“[T]he corrupting politicization of the IRS and the Justice Department”. I’m not sure exactly what he’s referring to, but I can take a stab at it: the IRS blocking (or delaying) approval of “right-wing” non-profit groups, and the power any Supreme Court appointee will have. The IRS was chastised for their behavior. While that’s not much, there’s not a whole lot else that can be done. The individuals involved have been sanctioned if not fired. What else do you want? If it’s the Johnson Amendment you take issue with, the IRS is extremely inconsistent in enforcing it, but it seems pretty straightforward to me. Article II Section 2 Paragraph 2 says the President is the one who appoints Supreme Court Justices, and likewise gives Congress the power to “vest” them (officially grant them the authority of their office). Don’t like Merrick Garland? He’s about as conservative as any Democratic nominee is going to be, and you’ll probably like Hillary’s nominee less, whomever that might be. Trump? His first choice has already refused the appointment. What will others do?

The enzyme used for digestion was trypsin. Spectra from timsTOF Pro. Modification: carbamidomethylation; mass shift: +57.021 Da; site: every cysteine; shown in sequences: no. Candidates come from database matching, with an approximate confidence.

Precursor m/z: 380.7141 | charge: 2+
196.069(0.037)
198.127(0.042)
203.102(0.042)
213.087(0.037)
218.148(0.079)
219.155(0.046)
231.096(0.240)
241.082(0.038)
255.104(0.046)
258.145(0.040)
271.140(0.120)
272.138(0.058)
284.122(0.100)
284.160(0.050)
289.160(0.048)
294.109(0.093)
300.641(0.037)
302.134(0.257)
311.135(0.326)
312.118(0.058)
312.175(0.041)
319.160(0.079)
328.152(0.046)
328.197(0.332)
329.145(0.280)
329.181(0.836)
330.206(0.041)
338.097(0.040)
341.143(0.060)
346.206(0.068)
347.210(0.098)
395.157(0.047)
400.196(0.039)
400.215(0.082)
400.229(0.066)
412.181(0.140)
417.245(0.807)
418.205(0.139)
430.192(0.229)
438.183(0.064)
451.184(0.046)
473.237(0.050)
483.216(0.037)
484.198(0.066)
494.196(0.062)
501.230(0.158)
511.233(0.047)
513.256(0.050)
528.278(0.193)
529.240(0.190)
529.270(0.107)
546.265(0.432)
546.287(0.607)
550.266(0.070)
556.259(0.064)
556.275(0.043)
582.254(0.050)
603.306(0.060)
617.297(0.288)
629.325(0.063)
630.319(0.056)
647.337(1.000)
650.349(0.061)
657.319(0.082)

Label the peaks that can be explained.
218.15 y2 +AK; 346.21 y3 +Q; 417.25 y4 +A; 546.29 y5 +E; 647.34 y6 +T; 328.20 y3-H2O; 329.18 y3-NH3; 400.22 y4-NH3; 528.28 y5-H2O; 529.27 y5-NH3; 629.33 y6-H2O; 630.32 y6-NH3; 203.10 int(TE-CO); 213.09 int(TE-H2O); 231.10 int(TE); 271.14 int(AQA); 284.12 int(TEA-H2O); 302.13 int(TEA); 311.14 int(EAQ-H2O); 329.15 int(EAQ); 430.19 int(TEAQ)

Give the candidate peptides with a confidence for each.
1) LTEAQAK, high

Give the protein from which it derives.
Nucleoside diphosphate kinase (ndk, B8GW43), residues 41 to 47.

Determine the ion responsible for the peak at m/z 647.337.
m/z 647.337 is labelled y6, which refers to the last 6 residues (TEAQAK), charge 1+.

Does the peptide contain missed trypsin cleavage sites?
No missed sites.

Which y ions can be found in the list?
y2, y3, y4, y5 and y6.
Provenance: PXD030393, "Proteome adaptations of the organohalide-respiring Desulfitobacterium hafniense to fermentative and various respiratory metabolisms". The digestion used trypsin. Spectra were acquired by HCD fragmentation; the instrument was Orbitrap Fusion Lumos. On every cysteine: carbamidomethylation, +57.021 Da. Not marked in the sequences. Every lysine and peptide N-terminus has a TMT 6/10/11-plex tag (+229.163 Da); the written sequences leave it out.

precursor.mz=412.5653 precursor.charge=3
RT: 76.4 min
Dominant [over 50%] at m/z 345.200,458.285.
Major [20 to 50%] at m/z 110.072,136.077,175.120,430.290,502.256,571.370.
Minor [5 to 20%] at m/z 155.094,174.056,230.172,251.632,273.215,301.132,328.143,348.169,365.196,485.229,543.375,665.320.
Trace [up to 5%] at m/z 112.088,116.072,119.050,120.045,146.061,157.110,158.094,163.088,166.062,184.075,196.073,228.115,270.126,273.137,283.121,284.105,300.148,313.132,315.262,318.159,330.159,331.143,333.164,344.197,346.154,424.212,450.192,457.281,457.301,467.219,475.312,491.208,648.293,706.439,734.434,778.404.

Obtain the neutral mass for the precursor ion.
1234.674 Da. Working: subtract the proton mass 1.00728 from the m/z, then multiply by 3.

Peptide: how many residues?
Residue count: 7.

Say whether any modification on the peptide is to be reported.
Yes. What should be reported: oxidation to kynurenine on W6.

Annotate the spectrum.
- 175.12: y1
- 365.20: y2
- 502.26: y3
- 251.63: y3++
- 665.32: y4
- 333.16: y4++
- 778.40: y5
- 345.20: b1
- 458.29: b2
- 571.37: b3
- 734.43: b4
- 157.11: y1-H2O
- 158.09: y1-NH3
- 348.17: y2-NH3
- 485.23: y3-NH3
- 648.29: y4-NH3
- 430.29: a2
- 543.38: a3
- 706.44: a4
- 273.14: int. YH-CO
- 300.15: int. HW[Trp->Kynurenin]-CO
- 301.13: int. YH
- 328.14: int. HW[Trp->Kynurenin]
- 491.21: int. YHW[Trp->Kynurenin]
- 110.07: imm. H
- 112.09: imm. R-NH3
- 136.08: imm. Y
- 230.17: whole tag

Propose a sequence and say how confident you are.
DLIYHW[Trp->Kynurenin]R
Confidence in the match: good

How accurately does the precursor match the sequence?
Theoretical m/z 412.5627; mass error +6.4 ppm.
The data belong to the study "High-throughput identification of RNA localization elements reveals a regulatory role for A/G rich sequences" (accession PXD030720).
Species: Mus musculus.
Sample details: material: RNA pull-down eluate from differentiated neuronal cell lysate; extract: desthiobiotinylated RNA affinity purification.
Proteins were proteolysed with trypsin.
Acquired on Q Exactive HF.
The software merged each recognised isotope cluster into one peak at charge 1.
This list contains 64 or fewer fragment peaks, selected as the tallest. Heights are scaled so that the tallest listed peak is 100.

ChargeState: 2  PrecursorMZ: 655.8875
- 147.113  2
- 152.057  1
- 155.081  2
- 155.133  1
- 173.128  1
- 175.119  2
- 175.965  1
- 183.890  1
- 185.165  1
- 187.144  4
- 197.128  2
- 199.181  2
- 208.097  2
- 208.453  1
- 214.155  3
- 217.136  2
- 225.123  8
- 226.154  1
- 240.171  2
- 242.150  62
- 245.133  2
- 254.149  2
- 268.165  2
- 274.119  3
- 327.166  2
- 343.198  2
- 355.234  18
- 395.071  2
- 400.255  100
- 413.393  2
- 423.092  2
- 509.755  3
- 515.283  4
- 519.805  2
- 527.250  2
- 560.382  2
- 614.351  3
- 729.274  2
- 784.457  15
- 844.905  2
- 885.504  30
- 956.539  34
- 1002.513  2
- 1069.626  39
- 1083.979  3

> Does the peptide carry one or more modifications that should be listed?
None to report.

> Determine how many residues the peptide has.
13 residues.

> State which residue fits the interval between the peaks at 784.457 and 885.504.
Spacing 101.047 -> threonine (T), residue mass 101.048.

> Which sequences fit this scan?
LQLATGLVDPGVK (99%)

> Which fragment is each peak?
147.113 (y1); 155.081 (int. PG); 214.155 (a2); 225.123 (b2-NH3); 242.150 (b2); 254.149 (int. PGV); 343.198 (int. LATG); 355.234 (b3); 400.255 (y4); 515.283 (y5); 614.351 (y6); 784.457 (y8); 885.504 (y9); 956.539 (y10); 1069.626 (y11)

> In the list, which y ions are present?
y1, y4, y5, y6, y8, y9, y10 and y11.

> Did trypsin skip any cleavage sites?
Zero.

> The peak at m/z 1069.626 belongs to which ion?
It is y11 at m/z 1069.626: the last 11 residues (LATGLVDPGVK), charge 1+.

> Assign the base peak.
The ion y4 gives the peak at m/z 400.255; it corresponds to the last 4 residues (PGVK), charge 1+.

“[T]axpayer funding of the abortion-and-baby-parts-selling Planned Parenthood”. What little Planned Parenthood gets from the government is, yes, funded by the taxpayers, but, due to the much-discussed Hyde amendment (I’ll get back to that), the money cannot be used for abortion or abortion-related services. Yes, while some Planned Parenthood clinics do perform abortions or provide abortion-related services, they do not sell baby parts! Any money changing hands for transfer of fetal tissue is to help offset the cost of handling medical transport, and the group still often loses money on these transfers.